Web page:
Piece could sell for up to $5,000 if in perfect condition.
Dear Helaine and Joe: I inherited an oil painting on canvas that measures 22 by 28 inches and is signed by Ross Stefan. I wonder about its monetary worth and where I might market it. — N.G., Pembroke, Mass.
Dear N.G.: This oil on canvas presents a wonderfully warm domestic scene with a Native American mother (probably Apache) holding her smiling infant safe and snug in a cradleboard.
Ross Stefan was born in Milwaukee in 1934 and had his first one-man art show at the tender age of 13. Stefan met Western artist Daniel Cody Muller (1888-1977) and was greatly influenced by his work.
Muller’s father was part Blackfoot and he scouted for the U.S. Cavalry with Buffalo Bill Cody. The younger Muller became a member of Buffalo Bill’s Wild West Shows and for 18 years periodically toured North America and Europe with the company.
Most Read Life Stories
- 17 latest Seattle restaurant closures — plus one big-name Capitol Hill place that’s closing soon
- Attention, Seattle! Two famous Filipino fried-chicken chains are in your backyard. Here's why you should go.
- 42 new restaurants in Seattle include a much-anticipated Alki pasta place, a Jewish deli and many hot-pot spots
- Why cold-brew coffee became cool in coffee-mad Seattle — and how to make your own
- Turn to these food safety tips the next time you grill — for your most successful cookout yet
After leaving show business, Muller became one of genre’s most accomplished artists. His work customarily depicts images of cowboys on horseback, sometimes playing sports such as “cowboy polo.” He also does portraits of Native Americans.
Stefan moved to Arizona in 1953 and studied art at the University of Arizona. In his spare time, he worked as an illustrator for the Tucson Daily Citizen. But in 1955, Stefan quit school to paint full time.
He began traveling the desert, visiting the native pueblos and painting and drawing the American West’s people and landscapes. His work is often described as “southwestern impressionism” because of his broad brush strokes and heightened color palette, but this does not take into account the proportional accuracy and spatial realism of his landscapes, figures and architecture.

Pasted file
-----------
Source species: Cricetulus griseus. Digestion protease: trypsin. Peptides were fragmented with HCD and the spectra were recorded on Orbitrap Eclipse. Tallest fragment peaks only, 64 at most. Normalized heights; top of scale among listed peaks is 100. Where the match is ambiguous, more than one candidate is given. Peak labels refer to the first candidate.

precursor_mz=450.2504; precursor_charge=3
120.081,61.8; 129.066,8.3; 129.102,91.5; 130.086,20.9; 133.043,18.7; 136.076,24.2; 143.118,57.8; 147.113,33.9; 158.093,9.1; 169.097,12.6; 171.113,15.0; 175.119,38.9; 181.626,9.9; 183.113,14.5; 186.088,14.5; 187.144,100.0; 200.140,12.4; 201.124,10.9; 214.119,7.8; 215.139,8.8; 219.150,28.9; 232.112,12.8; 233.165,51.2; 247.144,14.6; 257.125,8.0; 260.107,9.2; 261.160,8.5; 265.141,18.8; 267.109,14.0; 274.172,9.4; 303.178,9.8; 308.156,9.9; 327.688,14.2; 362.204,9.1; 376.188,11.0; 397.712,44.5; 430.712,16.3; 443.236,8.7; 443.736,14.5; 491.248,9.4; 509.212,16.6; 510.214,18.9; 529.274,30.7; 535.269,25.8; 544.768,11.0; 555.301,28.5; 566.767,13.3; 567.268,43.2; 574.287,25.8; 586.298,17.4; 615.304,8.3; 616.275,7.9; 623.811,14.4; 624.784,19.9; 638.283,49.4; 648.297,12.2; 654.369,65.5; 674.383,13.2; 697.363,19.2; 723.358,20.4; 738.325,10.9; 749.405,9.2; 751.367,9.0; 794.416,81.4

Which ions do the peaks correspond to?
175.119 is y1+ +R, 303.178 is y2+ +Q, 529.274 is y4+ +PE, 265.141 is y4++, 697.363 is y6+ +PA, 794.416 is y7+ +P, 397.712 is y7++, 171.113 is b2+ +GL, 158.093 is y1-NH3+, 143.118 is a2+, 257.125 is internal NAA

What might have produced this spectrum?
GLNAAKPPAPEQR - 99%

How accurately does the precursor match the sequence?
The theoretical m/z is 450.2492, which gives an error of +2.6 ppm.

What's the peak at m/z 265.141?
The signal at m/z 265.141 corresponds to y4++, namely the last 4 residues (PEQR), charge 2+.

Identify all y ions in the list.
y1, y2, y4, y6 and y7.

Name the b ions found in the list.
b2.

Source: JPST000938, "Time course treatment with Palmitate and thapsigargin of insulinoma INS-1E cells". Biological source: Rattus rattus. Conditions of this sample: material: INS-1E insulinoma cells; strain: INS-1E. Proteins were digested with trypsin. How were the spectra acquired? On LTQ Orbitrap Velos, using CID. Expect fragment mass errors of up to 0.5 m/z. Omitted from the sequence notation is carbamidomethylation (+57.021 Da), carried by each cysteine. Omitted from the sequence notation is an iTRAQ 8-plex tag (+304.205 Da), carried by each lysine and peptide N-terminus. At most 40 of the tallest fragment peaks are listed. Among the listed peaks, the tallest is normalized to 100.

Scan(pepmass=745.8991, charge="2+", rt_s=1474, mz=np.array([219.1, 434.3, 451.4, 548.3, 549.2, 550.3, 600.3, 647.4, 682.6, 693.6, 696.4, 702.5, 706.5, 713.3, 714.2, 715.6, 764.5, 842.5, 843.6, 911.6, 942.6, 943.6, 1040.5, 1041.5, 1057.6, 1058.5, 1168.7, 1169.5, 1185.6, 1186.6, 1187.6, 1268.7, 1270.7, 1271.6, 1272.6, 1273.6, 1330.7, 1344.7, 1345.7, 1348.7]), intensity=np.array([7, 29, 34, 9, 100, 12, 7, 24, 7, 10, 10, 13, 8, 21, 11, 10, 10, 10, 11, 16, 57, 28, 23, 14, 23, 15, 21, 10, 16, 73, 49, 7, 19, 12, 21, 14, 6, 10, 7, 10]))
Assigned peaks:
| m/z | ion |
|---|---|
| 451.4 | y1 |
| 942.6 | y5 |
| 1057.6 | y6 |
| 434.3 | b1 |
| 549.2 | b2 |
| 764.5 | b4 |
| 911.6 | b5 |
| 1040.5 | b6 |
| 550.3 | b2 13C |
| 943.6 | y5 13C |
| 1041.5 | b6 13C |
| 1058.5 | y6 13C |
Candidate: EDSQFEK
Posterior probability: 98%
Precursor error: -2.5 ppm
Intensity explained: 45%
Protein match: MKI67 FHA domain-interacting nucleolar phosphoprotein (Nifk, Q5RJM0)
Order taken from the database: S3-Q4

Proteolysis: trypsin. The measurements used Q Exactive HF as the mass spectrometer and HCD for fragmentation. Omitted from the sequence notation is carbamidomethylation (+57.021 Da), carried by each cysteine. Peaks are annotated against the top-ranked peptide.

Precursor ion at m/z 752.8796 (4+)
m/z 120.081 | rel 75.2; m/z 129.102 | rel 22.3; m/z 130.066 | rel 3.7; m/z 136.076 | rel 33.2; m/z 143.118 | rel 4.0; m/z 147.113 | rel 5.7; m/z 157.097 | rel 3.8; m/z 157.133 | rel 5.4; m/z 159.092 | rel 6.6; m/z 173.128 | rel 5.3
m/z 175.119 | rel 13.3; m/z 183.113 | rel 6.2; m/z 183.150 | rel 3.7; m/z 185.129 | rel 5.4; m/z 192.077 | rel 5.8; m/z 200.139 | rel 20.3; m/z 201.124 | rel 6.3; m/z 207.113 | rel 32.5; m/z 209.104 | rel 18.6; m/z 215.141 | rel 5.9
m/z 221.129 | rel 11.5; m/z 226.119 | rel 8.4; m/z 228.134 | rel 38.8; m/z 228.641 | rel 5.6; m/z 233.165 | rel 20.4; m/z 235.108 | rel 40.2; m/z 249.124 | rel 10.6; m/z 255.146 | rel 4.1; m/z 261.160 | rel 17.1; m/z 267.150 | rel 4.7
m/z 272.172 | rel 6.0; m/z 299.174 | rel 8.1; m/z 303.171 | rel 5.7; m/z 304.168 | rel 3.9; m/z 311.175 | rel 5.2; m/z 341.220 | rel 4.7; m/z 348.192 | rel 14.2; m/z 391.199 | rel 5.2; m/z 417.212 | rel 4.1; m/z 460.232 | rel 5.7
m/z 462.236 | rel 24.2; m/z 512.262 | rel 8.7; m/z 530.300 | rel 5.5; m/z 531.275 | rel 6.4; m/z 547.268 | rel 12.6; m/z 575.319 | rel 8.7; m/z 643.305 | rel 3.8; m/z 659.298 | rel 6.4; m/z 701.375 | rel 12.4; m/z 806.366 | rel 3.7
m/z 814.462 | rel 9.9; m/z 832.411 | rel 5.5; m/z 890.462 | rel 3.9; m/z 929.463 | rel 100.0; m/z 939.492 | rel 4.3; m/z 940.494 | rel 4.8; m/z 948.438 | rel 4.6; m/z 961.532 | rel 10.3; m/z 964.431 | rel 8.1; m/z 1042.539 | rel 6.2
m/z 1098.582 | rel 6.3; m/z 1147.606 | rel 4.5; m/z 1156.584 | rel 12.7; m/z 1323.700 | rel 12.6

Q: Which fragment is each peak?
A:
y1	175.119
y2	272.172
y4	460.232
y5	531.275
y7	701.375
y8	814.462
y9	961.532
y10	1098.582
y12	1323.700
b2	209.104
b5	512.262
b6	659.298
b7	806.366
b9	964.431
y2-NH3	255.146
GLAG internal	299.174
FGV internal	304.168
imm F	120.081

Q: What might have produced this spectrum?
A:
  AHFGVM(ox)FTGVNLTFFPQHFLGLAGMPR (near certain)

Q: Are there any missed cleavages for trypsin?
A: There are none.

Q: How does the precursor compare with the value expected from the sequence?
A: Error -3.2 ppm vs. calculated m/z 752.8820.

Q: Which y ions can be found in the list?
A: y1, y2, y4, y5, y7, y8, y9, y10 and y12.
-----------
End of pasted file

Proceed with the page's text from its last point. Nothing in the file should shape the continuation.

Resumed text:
Ross Stefan’s scenes of pueblo life and the southern Arizona landscape are still prime examples of this genre, and his legacy is secure as a leading Arizona artist of the 20th century.
But what about the marketplace?
Prices for Stefan’s work have increased dramatically over the last 10 years as interest in western art has expanded. In 2007, his painting “Finally Caught” sold for $16,800 at auction. Many other Stefan paintings have sold privately at similar prices. But prices paid for his landscapes far exceed those paid for his portraits and scenes of Native American people. The work in today’s question is a decent size. If it was in perfect condition, it likely would sell at auction for $3,000 to $5,000.
It definitely would be better to sell this painting in the Southwest with Scottsdale, Ariz., and Santa Fe, N.M., both being leading candidates. We try to stay out of commercial transactions or personal recommendations, but exploring auction houses in these areas may be fruitful for N.G.
Auction companies in Altadena, Cali., and Reno, Nev., have also done well, and Stefan’s work has sold successfully at one of the major international auction housed in New York City as well.
(Helaine Fendelman and Joe Rosson are the authors of “Price It Yourself” (HarperResource, $19.95). Contact them at Treasures in Your Attic, P.O. Box 18350, Knoxville, Tenn. 37928. Email them at firstname.lastname@example.org.)